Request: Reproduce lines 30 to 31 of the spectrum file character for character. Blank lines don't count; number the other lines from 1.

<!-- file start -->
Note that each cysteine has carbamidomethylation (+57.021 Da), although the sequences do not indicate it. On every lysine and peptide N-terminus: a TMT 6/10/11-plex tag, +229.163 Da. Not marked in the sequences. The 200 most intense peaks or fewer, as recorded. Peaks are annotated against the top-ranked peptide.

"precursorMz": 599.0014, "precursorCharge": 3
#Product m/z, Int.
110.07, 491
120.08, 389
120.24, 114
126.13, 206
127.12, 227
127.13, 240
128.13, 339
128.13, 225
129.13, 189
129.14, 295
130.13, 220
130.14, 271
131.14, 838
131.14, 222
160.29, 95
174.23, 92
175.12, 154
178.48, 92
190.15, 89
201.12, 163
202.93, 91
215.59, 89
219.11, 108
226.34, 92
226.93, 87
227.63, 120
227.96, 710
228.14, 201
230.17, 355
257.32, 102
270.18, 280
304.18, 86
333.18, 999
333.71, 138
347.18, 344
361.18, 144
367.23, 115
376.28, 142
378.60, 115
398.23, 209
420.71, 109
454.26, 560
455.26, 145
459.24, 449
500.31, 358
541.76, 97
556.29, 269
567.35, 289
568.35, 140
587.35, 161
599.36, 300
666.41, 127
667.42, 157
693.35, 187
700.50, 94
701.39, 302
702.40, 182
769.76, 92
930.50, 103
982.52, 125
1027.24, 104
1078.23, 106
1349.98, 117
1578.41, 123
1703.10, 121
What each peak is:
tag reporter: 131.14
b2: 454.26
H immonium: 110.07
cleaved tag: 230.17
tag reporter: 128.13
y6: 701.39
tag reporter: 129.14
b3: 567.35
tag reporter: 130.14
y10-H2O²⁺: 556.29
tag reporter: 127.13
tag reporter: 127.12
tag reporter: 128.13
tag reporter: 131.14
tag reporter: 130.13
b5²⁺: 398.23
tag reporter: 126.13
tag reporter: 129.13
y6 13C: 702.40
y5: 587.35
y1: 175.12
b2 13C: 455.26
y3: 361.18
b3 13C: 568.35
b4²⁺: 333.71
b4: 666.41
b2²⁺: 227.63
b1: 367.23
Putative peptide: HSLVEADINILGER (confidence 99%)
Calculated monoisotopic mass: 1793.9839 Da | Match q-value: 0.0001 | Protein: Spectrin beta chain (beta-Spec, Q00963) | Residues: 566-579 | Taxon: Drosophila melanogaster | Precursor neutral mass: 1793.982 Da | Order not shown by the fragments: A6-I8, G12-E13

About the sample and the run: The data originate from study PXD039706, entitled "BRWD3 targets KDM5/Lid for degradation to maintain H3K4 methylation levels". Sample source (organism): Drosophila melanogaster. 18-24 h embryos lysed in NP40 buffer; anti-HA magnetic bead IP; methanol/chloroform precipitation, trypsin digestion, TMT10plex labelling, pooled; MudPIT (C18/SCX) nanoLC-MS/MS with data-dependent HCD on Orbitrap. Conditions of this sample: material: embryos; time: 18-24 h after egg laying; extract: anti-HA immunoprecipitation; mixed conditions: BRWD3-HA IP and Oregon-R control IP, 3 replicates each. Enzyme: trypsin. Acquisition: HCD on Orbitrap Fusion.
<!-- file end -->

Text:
227.96, 710
228.14, 201